I somehow felt that they forgot to get an editor or if they had one, he/she forgot their scissors at home
Cast: Sharman Joshi, Boman Irani, Ritwik Sahore, Paresh Rawal, Satyadeep Mishra,
Director: Rajesh Mapuskar
STORY: Rustam (Sharman Joshi) is a head clerk at the RTO office and absolutely straightforward. While his father Debo (Boman Irani) is a couch potato. Rustam’s son is 12-year-old Kayo (Ritvik Sahore) who plays terrific cricket for such a tender age. Only the three men are part of the household where Kayo’s mother has passed on. Rustam is very particular about the values he teaches his son – he not only preaches but lives ‘honesty’. The family runs on Rustam’s single income while he does the household chores too. He breaks the family piggy bank to gather funds to buy a new bat for Kayo. Under these circumstances, Kayo lands an once-in-a-lifetime opportunity to go for a cricket coaching workshop at Lord’s, London. While Kayo’s cricket coach (Satyadeep Mishra) is doing his best to keep Kayo away from the scene – he is fully aware of their financial circumstances – the child does get selected. It’s Rustam who is keener that his son goes to the workshop, more than Kayo. Will he be able to get the funds together? Watch the hilarity and pathos weaving together as Rustam does the best by his son. Will Kayo go to Lord’s?
MY PERCEPTION: As I saw in a number of reviews, it’s true that the middle-class will be able to relate to the struggles faced by Rustam and Kayo. Most of the children who have dreams of becoming something must be undergoing this kind of an experience in a country like India. This is the film’s USP.
Boman Irani is a veteran and he has performed very well. Ritvik Sahore was excellent as Sharman Joshi’s son and Boman’s grandson. The values that the film brings to the fore – most of which is missing in kids nowadays – is nothing short of excellent.
Ritvik Sahore is neat and plays a great role. The way he is first angry with his grandfather and later gets close – all thanks to Rustam’s way of handling situations – were portrayed perfectly. More than all this, there is this dialogue that he speaks to his father about becoming a great cricketer while practising from home. While the words must have been written by a scriptwriter, the child says them in the correct fashion without sounding like an adult. That is some feat, I realise. I salute Ritvik on this score.
Sharman Joshi is an excellent actor and has given an excellent performance of a Bawa male who lives with his father and son and runs the house singlehandedly. His expressions were perfect for the role he plays. What I did not like is when he sheds so many tears. True, there were a number of emotional sequences, but there is something known as overdoing – well, that has what has happened in this film.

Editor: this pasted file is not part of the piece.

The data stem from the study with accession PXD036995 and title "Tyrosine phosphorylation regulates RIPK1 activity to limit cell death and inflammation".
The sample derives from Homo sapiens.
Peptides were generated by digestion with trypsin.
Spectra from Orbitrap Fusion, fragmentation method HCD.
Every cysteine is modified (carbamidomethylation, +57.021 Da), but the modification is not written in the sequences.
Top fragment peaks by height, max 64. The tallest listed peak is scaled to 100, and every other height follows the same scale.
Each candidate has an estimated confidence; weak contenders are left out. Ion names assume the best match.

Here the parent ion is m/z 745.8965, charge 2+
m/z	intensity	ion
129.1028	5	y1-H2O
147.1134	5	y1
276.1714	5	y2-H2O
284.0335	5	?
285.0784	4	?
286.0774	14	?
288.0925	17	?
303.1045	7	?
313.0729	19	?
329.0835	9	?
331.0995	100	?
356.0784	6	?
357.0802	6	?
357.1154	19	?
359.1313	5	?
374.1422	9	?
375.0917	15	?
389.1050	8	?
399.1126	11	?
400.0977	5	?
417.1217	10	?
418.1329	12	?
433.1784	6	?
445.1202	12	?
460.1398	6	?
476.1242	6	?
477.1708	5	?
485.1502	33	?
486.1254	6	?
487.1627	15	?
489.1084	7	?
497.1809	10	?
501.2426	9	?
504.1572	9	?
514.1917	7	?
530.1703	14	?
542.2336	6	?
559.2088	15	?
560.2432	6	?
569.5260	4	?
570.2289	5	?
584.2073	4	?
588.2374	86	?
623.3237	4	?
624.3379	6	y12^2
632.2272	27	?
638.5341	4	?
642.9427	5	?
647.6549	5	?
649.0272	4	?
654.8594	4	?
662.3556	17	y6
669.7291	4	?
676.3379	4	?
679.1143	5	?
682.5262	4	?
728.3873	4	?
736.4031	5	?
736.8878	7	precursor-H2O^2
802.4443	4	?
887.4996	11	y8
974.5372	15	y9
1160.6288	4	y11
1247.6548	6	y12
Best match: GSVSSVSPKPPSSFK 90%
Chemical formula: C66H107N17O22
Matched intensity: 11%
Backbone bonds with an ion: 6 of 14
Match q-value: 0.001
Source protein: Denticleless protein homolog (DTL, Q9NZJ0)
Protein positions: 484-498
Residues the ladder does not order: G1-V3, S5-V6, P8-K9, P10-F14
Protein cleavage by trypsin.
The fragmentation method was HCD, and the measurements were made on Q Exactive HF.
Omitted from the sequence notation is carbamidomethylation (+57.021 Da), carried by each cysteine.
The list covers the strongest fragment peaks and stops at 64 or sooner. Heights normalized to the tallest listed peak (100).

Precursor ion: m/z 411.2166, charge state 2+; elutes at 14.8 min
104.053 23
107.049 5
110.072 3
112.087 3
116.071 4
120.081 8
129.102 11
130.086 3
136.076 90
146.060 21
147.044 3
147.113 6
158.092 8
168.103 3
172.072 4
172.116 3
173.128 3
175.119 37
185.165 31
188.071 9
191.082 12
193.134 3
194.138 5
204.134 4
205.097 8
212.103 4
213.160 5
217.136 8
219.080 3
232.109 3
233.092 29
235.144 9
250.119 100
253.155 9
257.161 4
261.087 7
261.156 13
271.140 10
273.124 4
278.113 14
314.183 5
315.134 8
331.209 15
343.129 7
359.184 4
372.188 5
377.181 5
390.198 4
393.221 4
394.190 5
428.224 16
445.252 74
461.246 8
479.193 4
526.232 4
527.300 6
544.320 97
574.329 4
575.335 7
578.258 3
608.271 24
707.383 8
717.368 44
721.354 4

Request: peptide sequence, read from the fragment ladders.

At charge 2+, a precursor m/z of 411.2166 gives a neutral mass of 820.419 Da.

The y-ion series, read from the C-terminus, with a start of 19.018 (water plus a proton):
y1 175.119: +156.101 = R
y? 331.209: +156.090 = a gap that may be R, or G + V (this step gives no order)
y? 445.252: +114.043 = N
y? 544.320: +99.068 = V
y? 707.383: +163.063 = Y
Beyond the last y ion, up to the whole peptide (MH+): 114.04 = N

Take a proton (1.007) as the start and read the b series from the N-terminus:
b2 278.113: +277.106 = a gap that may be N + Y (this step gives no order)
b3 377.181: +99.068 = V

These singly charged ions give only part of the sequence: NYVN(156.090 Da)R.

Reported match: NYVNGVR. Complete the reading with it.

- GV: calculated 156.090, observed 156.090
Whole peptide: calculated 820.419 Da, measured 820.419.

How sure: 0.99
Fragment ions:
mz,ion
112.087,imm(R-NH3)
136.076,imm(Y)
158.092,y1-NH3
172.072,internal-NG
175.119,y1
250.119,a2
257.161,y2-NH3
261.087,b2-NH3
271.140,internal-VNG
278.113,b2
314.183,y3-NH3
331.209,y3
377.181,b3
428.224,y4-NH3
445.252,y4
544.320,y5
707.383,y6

Satyadeep Mishra as Kayo’s coach is worth a mention. He has done a neat job of his role.
One thing I have to mention about the cinematography. The angles of Mumbai that have been portrayed in the film are nothing short of amazing. All the areas shown, especially from above, are simply gorgeous. Kudos!
The sequence with the wedding ceremony conducted by the Koli corporator was well made.
But, and there is a huge BUT here…
The film does not deserve screen space for more than an hour and a half while it drags on for 2 hrs. 20 minutes. That’s 50 minutes too long. The story has only so much to say. You can’t keep dragging and hammering the same situation again and again. The audience will tend to get bored.
I somehow felt that they forgot to get an editor or if they had one, he/she forgot their scissors at home. Problem after problem after problem being dragged out slowly can be quite torturous. This is a fast moving world and we want to get things going at that pace.
The script could have been way shorter. While the humour with Sachin Tendulkar’s servant and security guard was good, it could have been made tight. The actors themselves have performed well.
The film is probably doing fantastically well more because people – like me and my family – are under the impression that it has been directed by Rajkumar Hirani. That is not so. The director is Rajesh Mapuskar.
I have to mention here that Vidya Balan’s item number was excellent despite her growing bulk. Good one, Vidya!
Why haven’t I mentioned Paresh Rawal? Because there is nothing worth mentioning.
VERDICT: It is definitely worth a watch for the values that brings to you and for Ritvik Sahore.
RATING: **1/2 (as it is not Smart enough)